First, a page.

So, first we have to hear what Jesus has to say but then we have to understand it. Pay attention, think about it, and let it do something to us. We’re either going to believe His words or reject them. If we believe them, they’re going to change us. They’re going to change everything. When we hear the teaching of Jesus, “Meh” is not an option. We’re either going to build our life on what He says, He’ll become our hope and salvation—or we’ll be like the mob: Walk away angry and confused trying to find a way to murder Him. 

But we hear what Jesus has to say and understand on some level what He’s telling us to do—be the salt of the earth, the light of the world, love God with all your heart, soul, mind and strength, love your neighbor as yourself. Worship God. Love people. Change the world by being an active disciple and follower of Jesus. We kinda understand all that stuff. Then we either respond to His teaching and do what He says or we continue building our lives on a foundation of sand.

We’re on shaky ground when we ignore what Jesus has told us. 

Lunatic.Liar.Lord. The crowds were amazed that He spoke with such authority. It should never stop taking our breath away the way Jesus talks about Himself. As if He had the right to speak for God. As if He was God. Sometimes people try to say Jesus was a good teacher, a guy who said some great things, but that’s all. C.S. Lewis pointed out that Jesus was either a lunatic, a liar, or He was actually God in the flesh. He was either a complete fraud, crazy as the Mad Hatter, or He was right about everything He said. You have to make up your mind. It has to be one of the three. There’s no middle ground.

Jesus puts Himself between us and God the Father. He said there’s no way to the Father unless you go through Him. And according to Him, that’s either going to be a really good thing for us or a really bad thing for us—it’s either a promise or a threat. It’s a blessing or a curse depending on how we respond to what He said. 

So, Christians are the ones who believe He was telling the truth. We believe He is the truth. We believe that we either confess Him as Lord and Savior—meaning we build our entire life on Him as the foundation—or we don’t believe and build on something else, deny Him as Lord—and then He denies us.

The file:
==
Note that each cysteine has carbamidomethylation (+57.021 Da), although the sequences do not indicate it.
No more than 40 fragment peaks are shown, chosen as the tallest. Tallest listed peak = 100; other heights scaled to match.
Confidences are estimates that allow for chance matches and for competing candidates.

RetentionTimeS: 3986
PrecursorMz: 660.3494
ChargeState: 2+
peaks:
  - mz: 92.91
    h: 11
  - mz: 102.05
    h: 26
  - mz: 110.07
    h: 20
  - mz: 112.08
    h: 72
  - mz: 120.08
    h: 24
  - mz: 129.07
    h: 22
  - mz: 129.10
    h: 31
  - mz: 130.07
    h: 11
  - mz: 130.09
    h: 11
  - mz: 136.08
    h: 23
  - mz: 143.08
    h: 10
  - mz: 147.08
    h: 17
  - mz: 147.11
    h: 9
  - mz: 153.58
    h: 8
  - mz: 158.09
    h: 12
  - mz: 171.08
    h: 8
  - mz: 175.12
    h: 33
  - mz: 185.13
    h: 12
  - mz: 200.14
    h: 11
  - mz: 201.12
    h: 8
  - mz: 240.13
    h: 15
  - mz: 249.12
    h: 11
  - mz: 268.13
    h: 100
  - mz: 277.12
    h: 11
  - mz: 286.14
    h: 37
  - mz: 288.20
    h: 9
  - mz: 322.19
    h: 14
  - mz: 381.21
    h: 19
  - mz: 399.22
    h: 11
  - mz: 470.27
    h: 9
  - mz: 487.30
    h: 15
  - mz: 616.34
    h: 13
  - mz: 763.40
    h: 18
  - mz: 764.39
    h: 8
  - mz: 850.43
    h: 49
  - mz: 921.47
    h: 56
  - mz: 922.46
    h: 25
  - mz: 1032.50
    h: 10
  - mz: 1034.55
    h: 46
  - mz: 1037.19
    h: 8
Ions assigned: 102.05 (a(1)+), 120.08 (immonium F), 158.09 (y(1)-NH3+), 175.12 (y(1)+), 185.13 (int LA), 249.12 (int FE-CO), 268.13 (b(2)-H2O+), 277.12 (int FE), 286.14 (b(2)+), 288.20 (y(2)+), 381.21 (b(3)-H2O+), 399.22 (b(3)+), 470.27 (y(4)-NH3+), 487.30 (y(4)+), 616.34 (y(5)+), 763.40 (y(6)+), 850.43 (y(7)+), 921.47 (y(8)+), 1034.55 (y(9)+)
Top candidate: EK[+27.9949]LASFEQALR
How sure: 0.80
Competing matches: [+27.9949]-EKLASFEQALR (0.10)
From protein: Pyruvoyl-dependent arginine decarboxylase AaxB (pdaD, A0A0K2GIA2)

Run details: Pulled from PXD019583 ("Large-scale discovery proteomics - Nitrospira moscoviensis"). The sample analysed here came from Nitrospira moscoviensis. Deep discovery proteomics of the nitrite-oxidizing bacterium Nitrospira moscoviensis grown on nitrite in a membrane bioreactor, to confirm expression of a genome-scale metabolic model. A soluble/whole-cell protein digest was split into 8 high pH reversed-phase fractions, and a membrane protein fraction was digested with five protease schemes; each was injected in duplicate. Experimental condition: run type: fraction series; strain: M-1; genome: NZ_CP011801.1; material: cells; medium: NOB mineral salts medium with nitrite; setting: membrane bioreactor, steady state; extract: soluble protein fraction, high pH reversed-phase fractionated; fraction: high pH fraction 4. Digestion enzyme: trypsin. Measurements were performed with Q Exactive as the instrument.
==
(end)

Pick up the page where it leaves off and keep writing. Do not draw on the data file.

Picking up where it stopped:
Sometimes people say, “I like Jesus just fine but I can’t stand His followers.” I get it. There have been times when I wanted to keep my distance from the goofballs and kooks in the church, too. An old preacher friend of mine used to say, “Anyone you let get between you and God is closer to God than you are by default.” 

You look around the church and you’ll probably see some people you don’t like very much. It’s okay, this is your family, you going to tell me there aren’t people in your family that you’re not crazy about? The church is weird, but that’s okay too, so are you. In 1st Peter it says that Christians are “a peculiar people”—maybe some of us take that verse a little too literally. You don’t have to be THAT peculiar. You could maybe take it down a notch. Maybe not fly your freak flag quite so high. 

Jesus had the same problem with His first disciples—look at some of the closest ones, there had to be some interesting conversations: You got a couple rough and tumble uneducated fishermen, hanging out with some well educated young rabbis in training. You got a Zealot, basically a Jewish terrorist opposing the Romans, hanging out with a tax collector, basically a Roman spy—that must have been something. Mary, the blessed mother of Jesus Christ is in the same small women’s group as Mary the formerly demon possessed prostitute. If you think our little church looks like the Isle of Misfit Toys, we ain’t got nothing on the original followers of Jesus. The church is a place for all people, from all walks of life, from every nation tribe and tongue. It’s a mess. But don’t let anyone get between you and Jesus—certainly not His other followers. I like what Dr Kenneth Kolby says about the local church, “Don’t ever leave, make them throw you out.” He also said that he thinks of the church as if she’s his crazy mother. She’s crazy but you love her and honor her anyway because she gave birth to you.